Relationships don’t always work the way you think.
Each year, scores of celebrities go on handshake tours to greet America’s military heroes. They smile for cell phone cameras and autograph everything you can imagine as a river of troops in different uniforms parades past.
Because of logistics—on some USO tours, there are hundreds of troops waiting at bases to see a celebrity—most meetings can only last a moment, no matter how much both parties want to extend the experience.
Dale Earnhardt Jr. does his share of meet-and-greets, too. But he also gets the behind-the-scenes tours.
The driver of the No. 88 National Guard car in NASCAR’s Sprint Cup series has been hanging out with troops for the past several years. While the Guard’s sponsorship of his race team opened the door for a deeper relationship with troops, Earnhardt says those interactions go far beyond fulfilling a contractual obligation.
"If we’re able to be around each other for more than five minutes, I get an opportunity to sort of reach into what’s up with them and what they’re doing," Earnhardt said. "I like to know why people joined the military, what makes them want to serve, what their experiences are [and] whether they’ve been deployed overseas.
"[I] sort of [try] to read between the lines on their resolve and commitment. Just about 99.9 percent of the time it’s something inspirational that will sort of fire you up."
In Earnhardt’s line of work—where races can be won by milliseconds—extra motivation can go a long way. At 37, he’s a stock car legend, having won 18 races at the Sprint Cup level. That includes taking the checkered flag at the Daytona 500 in 2004. He also won back-to-back NASCAR Busch Series Championships—NASCAR’s second tier—in 1998 and 1999.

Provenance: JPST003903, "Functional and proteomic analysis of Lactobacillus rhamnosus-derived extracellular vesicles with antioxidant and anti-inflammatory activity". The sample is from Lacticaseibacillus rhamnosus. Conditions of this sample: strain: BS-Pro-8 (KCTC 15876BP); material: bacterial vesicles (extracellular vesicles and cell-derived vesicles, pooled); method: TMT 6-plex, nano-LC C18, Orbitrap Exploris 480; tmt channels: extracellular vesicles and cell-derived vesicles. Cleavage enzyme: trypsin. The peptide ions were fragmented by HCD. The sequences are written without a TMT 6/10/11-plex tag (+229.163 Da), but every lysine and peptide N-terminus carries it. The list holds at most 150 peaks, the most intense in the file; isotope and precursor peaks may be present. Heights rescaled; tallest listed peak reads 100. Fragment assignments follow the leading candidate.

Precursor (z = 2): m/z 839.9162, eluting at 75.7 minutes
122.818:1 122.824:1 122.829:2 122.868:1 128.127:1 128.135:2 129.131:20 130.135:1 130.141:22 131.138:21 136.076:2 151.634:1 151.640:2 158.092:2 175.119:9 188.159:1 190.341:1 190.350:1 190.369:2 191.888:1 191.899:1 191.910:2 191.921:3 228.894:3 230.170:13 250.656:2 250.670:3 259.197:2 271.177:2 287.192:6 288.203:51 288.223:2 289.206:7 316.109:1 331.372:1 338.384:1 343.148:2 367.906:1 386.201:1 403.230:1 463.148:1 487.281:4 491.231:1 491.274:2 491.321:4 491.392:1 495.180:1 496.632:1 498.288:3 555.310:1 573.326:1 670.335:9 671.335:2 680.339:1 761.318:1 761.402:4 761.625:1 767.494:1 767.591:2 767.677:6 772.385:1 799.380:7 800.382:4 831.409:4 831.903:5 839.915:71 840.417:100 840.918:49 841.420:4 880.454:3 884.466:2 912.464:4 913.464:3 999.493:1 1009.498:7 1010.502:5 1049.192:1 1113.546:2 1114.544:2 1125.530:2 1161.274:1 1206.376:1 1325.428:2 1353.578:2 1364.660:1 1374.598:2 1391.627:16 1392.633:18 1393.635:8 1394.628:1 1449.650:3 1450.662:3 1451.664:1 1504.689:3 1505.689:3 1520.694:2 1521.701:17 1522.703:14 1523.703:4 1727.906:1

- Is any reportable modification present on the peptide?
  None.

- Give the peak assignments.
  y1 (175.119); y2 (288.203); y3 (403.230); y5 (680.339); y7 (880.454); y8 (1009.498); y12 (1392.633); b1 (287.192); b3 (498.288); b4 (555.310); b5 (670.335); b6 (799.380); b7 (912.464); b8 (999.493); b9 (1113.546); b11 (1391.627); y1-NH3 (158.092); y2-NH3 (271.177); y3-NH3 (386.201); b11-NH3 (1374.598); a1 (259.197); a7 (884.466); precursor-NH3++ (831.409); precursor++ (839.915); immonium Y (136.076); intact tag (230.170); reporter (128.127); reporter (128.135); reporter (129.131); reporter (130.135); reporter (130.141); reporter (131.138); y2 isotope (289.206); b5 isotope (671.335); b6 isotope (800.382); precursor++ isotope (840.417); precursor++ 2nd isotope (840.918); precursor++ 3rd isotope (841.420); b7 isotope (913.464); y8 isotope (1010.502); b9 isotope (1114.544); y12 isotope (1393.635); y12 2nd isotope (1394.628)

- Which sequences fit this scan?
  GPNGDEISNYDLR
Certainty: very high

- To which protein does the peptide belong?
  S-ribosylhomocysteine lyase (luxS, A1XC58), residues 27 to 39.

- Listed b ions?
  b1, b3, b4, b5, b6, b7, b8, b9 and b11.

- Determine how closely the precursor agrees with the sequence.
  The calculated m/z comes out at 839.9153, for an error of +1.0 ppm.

A North Carolina native with a perfect cocktail of southern charm and commercial appeal, he’s one of the most popular race car drivers on the planet, winning the NASCAR National Motorsports Press Association Most Popular Driver Award the last nine years in a row. His father, Dale Earnhardt Sr., is one of two men to win seven NASCAR Winston Cup Series Championships—as it was known before the series sponsorship switched to Sprint. He won a total of 76 races on the circuit before his tragic death in 2001.
The National Guard’s deal with Hendrick Motorsports made Earnhardt one of the most frequent celebrity observers of the American military.
"Sometimes I’m lucky enough to get into their environment, whether it’s on a Navy ship or inside some of the facilities where they’re training," Earnhardt said. "You see common principles that are similar to racing, like teamwork and confidence and focus. You see so much of that in individuals who have been in the military and who have been training in the military—even the younger kids—you see just a good strong focus of direction of what they want to achieve and what they’re trying to do."
Of course, the interactions aren’t all heavy. Earnhardt said some of his most memorable moments have come when he’s taken part in activities with troops.
"I’ve been able to go … do all kinds of fun stuff … that I would have never had the opportunity to do," he said. "I’ve been able to go to Washington for several years now for the Youth ChalleNGe Dinner [a Guard program that helps high school dropouts] and meet up with a lot of people and make a lot of great connections through that."
In the end, it appears to be a partnership that’s mutually beneficial. Earnhardt’s brand is a high-profile recruiting tool for the Guard. And along with the sponsorship, Earnhardt takes some valuable experiences with him when he buckles in on race day.
"If I’m at the racetrack and I’m able to get this information prior to the race at one of the meet-and-greets … it definitely fires you up and makes the sponsorship and relationship you have with the Guard heads above anything else that’s happening that day," he said.
Eric Brandner is the USO's director of story development.